For the final test at ICIF I would prepare Crema di Fagiole Cannellini con Prociutto e Gamberi con salsa Basilico. Basically a Cannellini Bean paste with Bacon and Shrimp with a simple Basil sauce consisting of basil a bit of drippings from the bacon and some Extra Virgin Olive Oil. The Main problem that I had with this dish is that I could not for the life of me remember making it in any of the classes or even seeing it made. Then it hit me we had made the dish on our first day in the kitchen. We had run out of Cannelini Beans and used a kidney bean instead, the end result turned out looking like a piped out piece of dog poop with a couple of shrimp and a piece of bacon sticking out of it. Great, I thought, I have to make the dog poop dish. Pouring over my notes I could not find anything that would help me with the preparation, I only had a picture or two which would help me with plating but this was of little help because I had only my plate to go off of and like I said it looked like a soft-serve swirl of poo. I was not looking forward to this dish.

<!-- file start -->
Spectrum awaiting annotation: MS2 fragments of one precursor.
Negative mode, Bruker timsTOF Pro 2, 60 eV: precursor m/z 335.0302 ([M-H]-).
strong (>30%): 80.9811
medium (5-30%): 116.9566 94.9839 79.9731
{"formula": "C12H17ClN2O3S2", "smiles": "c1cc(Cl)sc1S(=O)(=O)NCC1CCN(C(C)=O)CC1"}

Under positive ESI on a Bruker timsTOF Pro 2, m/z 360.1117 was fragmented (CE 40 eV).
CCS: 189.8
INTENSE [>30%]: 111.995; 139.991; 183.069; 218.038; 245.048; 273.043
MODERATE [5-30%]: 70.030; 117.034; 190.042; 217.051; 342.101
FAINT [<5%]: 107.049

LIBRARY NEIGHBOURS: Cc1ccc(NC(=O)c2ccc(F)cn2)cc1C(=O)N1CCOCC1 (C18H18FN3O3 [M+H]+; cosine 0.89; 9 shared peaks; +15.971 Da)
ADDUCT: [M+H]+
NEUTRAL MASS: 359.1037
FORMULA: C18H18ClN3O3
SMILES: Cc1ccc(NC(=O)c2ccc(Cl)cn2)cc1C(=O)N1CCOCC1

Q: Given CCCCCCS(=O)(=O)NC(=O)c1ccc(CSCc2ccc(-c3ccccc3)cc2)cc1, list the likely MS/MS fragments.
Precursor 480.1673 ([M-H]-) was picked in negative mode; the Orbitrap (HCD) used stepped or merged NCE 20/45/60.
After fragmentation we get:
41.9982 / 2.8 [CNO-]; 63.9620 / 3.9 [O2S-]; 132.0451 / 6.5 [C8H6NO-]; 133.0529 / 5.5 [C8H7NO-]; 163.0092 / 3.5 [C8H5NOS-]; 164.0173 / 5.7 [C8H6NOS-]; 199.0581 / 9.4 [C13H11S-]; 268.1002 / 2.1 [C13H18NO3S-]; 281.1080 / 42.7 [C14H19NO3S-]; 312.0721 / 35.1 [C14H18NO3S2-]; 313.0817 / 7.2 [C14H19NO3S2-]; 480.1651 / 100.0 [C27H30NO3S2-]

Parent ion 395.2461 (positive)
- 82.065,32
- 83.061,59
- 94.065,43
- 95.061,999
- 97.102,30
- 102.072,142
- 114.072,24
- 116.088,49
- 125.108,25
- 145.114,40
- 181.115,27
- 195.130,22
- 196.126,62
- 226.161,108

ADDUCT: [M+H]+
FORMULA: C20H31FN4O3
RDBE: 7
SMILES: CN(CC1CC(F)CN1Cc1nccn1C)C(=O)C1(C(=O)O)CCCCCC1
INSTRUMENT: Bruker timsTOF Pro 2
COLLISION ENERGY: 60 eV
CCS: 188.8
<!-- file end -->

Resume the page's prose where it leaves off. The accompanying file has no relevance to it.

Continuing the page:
As per usual the test started late. The curve ball there were five judges instead of three as was usual or four as there should have been. The roster did not include a single chef, there was a reporter, two architects, the lawyer for ICIF and the director . A little unimpressive but also a bit intimidating because what is the Architect going to think about first and foremost? That’s right…the plating, bane of my culinary existence. I have really tried to pay attention to the techniques and flare employed by the guest chefs and feel that in some way I have improved in this regard, but I was still quite nervous. I meditated for a minute and decided that I would approach the dish in a straight forward manner. The Paste on top of a perfect crisp thin slice of baguette . The shrimp would be set atop the curl of bean paste, rolled using a Japanese method where by the tail is poked through itself making a nice little ball of shrimp with the tail splayed out above it. Two shrimps to each Bruchetta with a crispy piece of pancetta separating the shrimps. The sauce drizzled around the plate and over the top. As I served the Judges I brought out the Five plate but was rejected by one of the judges who was allergic to shellfish, Shrimp in particular. This was probably my fault seafood allergies are common, I should have asked before I served. I even had extra of the dish which had not been touched by the shrimp and I offered to go and retrieve one for him. He said that he was fine just looking at the other dishes, a dubious statement but followed with a kindly “It looks very good though”.